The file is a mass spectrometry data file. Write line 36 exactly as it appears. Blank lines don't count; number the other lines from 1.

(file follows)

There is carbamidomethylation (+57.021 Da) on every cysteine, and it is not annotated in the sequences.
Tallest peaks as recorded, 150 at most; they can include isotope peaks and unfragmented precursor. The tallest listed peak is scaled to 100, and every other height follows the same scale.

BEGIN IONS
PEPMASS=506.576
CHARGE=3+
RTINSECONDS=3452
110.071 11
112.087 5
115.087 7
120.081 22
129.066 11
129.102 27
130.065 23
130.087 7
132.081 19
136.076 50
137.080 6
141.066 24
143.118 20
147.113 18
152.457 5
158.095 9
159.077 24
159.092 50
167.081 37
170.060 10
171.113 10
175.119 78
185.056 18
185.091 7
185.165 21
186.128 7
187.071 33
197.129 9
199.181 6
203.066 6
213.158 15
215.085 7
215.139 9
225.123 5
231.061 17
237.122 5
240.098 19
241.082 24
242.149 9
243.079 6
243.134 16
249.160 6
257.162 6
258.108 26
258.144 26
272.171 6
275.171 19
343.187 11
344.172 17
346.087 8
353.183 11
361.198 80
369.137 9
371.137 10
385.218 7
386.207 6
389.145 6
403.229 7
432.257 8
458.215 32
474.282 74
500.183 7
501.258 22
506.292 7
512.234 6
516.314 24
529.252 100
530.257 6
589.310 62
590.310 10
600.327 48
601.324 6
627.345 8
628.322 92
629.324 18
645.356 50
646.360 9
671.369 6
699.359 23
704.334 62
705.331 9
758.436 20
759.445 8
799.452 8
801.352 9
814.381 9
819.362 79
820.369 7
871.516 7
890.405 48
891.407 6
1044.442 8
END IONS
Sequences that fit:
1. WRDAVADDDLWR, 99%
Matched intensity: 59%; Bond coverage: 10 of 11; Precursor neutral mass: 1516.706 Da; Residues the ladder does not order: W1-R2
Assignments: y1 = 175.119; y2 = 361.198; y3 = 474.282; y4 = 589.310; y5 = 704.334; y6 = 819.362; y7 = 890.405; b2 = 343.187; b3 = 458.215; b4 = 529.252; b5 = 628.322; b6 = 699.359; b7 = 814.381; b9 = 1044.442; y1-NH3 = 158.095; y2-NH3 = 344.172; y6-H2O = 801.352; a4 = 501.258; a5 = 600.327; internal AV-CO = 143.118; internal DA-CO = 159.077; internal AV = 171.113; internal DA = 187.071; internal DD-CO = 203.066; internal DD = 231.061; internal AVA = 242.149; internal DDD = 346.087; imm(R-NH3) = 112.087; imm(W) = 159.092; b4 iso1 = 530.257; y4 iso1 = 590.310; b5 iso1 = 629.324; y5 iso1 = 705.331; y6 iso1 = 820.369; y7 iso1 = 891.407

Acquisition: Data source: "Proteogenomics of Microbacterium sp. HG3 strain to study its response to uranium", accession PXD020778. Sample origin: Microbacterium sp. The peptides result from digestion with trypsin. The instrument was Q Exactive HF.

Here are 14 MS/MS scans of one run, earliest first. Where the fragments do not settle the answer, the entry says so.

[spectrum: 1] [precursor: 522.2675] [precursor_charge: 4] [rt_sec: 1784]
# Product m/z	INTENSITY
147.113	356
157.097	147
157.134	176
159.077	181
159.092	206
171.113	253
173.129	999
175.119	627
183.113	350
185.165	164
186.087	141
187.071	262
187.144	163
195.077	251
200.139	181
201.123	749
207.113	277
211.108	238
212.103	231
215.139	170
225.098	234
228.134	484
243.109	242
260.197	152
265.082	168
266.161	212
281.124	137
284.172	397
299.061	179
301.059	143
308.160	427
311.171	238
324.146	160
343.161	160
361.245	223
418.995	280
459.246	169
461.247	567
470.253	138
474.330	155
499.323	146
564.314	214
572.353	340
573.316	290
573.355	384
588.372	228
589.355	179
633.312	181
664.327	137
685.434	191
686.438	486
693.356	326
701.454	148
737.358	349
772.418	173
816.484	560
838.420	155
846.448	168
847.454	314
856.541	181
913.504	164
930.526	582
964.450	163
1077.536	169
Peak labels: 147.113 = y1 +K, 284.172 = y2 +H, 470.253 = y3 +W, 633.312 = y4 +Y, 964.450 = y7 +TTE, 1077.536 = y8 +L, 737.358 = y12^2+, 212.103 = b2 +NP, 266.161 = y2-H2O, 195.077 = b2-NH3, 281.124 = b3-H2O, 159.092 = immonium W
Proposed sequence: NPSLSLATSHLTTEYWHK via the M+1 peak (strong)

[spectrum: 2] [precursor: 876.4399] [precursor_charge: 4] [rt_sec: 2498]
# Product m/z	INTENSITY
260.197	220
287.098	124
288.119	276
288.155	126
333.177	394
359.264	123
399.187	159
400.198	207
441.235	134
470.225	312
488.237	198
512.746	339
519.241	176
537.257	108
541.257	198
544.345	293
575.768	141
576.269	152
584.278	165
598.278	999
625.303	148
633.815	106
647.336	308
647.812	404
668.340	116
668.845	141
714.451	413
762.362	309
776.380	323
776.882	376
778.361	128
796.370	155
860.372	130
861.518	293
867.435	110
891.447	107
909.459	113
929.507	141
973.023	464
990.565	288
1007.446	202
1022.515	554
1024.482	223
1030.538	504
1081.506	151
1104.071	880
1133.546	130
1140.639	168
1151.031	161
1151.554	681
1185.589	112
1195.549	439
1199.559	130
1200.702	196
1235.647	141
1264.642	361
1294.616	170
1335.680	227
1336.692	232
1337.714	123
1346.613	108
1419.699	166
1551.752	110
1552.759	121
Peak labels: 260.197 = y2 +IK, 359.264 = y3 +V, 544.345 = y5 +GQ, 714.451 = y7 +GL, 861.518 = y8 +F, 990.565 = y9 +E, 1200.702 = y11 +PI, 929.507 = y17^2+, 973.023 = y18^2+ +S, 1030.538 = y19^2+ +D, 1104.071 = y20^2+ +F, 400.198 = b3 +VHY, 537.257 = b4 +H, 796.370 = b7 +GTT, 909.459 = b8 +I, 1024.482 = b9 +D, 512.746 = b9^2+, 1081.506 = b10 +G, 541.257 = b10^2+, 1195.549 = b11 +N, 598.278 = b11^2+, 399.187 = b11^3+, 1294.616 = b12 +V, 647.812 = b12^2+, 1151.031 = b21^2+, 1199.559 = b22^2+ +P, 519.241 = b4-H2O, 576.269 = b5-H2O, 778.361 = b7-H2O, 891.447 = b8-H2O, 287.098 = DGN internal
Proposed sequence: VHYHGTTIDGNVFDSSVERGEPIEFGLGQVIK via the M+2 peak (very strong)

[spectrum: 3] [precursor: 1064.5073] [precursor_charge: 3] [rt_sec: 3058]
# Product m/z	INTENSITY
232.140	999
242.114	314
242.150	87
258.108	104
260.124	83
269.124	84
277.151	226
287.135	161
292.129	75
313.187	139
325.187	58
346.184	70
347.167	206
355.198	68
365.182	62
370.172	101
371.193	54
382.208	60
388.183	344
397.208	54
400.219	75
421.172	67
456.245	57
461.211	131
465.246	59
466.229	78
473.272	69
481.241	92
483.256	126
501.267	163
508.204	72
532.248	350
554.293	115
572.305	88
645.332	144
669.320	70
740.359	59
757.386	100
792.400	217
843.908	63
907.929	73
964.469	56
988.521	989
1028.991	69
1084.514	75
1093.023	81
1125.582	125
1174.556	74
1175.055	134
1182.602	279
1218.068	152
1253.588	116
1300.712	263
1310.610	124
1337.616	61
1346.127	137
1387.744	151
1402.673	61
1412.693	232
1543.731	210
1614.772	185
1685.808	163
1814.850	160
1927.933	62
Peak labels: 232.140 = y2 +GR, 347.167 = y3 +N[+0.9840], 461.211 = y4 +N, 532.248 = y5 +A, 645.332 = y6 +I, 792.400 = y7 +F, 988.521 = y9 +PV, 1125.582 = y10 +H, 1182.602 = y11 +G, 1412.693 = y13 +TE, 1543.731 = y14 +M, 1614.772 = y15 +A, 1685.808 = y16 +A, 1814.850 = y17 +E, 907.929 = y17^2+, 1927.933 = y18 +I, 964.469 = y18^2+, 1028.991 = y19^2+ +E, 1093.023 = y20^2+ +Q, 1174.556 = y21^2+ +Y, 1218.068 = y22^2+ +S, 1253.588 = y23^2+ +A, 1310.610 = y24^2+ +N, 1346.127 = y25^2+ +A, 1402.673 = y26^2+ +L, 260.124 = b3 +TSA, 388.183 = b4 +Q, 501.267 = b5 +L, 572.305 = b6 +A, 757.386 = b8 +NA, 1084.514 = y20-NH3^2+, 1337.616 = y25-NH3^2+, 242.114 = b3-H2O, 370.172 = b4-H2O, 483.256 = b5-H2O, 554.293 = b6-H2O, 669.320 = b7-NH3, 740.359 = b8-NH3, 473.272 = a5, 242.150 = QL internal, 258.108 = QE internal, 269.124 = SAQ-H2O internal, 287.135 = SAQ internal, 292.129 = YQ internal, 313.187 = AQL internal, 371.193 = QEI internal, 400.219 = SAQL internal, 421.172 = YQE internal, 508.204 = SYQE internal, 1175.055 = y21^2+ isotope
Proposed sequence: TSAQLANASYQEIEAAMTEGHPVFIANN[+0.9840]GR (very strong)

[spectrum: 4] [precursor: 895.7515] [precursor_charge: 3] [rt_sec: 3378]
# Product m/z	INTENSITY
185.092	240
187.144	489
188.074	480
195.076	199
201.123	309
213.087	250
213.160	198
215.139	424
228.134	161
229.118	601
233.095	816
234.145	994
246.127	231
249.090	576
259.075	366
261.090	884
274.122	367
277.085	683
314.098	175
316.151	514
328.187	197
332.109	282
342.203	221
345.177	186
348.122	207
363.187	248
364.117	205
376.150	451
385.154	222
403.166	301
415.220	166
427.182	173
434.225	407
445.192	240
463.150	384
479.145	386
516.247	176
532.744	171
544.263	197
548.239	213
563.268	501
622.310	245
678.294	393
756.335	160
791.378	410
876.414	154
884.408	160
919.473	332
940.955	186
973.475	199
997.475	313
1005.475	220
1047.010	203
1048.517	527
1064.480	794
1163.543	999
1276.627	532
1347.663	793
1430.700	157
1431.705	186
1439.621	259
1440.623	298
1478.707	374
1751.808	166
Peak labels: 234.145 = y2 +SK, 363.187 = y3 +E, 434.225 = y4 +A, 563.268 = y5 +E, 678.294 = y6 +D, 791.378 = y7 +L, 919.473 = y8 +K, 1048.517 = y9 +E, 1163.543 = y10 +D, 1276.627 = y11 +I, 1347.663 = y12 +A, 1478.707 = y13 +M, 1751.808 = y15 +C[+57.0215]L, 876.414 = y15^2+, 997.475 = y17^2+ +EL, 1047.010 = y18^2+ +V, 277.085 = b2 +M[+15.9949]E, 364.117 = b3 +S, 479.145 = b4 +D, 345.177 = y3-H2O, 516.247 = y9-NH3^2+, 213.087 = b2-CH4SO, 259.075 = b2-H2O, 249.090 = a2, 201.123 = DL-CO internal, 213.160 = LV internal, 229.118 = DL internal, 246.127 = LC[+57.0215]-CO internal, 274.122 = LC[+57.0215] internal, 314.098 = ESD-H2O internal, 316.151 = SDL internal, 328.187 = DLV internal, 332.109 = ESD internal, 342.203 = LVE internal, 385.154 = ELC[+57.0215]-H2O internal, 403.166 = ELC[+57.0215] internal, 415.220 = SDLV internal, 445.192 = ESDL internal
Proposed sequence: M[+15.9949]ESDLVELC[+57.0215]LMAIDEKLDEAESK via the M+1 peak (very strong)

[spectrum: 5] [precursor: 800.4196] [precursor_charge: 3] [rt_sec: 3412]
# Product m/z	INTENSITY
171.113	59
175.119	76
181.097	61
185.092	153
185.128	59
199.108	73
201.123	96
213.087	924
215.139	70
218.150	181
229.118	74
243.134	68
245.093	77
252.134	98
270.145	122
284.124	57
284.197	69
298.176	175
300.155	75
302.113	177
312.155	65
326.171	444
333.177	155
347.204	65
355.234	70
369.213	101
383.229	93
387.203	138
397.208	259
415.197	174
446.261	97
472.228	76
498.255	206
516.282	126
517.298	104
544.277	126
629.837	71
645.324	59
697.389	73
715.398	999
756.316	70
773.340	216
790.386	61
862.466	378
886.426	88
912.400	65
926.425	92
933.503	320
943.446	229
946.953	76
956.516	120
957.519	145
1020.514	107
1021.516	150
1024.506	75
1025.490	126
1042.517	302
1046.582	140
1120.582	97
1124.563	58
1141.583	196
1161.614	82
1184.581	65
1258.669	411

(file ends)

203.066 6